I live on a place that, like Loz Koleszko describes on his blog, can be called Rainylands.
Yep, you guessed it right, it’s in the US Pacific Northwest.
Well… but although there are looooots of rainy day around here, it’s not EVERY day.
The city of Seattle gets less rain than many other cities in the country, but the region as a whole gets much more. Some cities that are part of the Seattle metro area have an annual precipitation rate of average 65 inches, making them the top rainiest cities in the country.
In regards to cloudy vs. sunny days, Seattle gets an average of 71 sunny days a year, mostly between May and September. Then, during the rest of the year (between October and May), six out of every seven days are mostly or partly cloudy. And that’s why Seattle can be said to get the least amount of annual sunlight compared to all major cities in the lower-48 states, and that’s also why there are a huge incidence of Vitamin D deficiency in the region.
We are now between May and September, right? So we were actually just about to beat our own 1951’s record of consecutive days without any rain. The record was 51 days. We made it to 48!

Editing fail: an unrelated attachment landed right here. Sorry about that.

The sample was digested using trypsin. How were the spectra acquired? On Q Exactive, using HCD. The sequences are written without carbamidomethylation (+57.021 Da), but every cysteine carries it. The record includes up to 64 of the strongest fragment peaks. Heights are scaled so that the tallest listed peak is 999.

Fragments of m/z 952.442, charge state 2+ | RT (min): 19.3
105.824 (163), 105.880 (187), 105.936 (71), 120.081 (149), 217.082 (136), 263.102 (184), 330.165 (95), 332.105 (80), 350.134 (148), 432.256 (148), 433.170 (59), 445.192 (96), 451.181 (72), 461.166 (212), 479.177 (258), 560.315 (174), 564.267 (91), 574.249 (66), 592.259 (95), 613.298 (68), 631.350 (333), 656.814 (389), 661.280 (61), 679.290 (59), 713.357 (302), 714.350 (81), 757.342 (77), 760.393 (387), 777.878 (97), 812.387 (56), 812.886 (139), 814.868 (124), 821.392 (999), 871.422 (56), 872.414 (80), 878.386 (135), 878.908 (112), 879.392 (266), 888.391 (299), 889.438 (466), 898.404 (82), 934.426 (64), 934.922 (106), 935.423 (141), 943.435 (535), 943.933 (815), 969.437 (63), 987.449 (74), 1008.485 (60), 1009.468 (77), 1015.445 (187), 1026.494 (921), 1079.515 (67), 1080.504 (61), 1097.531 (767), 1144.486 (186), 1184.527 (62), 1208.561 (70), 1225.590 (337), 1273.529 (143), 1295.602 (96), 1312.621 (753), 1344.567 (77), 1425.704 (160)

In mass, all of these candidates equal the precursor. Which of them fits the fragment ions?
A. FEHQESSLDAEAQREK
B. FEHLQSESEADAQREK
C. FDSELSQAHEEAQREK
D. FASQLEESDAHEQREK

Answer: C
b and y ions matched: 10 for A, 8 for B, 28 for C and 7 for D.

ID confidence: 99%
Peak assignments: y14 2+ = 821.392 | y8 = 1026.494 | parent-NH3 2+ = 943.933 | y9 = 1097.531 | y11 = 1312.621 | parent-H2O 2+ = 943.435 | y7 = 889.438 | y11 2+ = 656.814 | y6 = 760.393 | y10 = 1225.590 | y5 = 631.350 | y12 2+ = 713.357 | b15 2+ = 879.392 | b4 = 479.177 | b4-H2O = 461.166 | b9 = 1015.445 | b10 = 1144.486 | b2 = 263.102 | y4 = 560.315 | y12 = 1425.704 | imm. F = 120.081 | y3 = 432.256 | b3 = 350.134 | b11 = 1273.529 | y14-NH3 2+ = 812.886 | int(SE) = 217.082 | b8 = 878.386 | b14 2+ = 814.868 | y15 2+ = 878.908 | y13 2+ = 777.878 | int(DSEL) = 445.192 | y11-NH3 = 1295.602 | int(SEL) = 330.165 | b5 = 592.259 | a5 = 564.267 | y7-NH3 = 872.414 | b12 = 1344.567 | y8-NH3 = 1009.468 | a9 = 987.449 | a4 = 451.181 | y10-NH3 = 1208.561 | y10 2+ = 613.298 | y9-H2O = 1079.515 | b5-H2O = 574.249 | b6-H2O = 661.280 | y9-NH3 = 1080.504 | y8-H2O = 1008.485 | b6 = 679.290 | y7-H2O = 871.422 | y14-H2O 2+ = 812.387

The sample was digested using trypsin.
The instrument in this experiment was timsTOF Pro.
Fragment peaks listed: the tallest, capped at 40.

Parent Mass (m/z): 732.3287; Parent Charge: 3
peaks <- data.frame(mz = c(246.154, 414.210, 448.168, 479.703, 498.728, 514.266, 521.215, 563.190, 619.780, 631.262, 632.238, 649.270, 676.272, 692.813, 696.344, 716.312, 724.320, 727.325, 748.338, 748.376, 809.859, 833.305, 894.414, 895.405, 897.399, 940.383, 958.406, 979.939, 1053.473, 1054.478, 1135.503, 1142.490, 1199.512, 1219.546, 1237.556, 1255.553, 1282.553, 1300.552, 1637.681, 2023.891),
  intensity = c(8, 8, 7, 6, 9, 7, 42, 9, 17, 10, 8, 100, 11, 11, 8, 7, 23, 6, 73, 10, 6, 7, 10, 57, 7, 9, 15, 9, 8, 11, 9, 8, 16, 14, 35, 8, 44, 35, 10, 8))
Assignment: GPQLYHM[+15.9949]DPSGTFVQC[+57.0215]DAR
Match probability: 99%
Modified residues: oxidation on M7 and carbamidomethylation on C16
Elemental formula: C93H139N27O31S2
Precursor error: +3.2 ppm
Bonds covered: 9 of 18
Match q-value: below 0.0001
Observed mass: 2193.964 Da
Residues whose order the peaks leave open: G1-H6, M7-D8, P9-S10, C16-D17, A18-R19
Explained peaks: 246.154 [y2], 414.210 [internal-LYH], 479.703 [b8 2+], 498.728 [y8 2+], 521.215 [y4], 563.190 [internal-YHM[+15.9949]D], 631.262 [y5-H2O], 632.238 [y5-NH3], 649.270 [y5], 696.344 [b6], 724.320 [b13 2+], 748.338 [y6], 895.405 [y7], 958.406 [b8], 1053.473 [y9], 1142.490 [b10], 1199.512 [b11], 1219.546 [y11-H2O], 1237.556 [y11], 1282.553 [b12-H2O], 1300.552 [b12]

The past month and a half we had gorgeous sunny and warm days.
So much that my sister got dehydrated and suffered from a few other symptoms of excess heat and sun exposure, which, coming from Rio de Janeiro, she sure didn’t expect to get in this rainy part of the world.
Then, yesterday the day was very cloudy and even a bit chilly. It was one of those days that laziness attacks and all you want to do is to be at home doing nothing. With 2 little kids, this is though task, as they get easily bored and start bothering you. But that’s exactly what we did yesterday afternoon. Nothing, got bored and bothered…
But then it rained.
Rain came during the night, when we were all asleep, so we woke up to see very happy lawn and trees and bushes, but also a bit of sunlight that was coming back after the rain has stopped.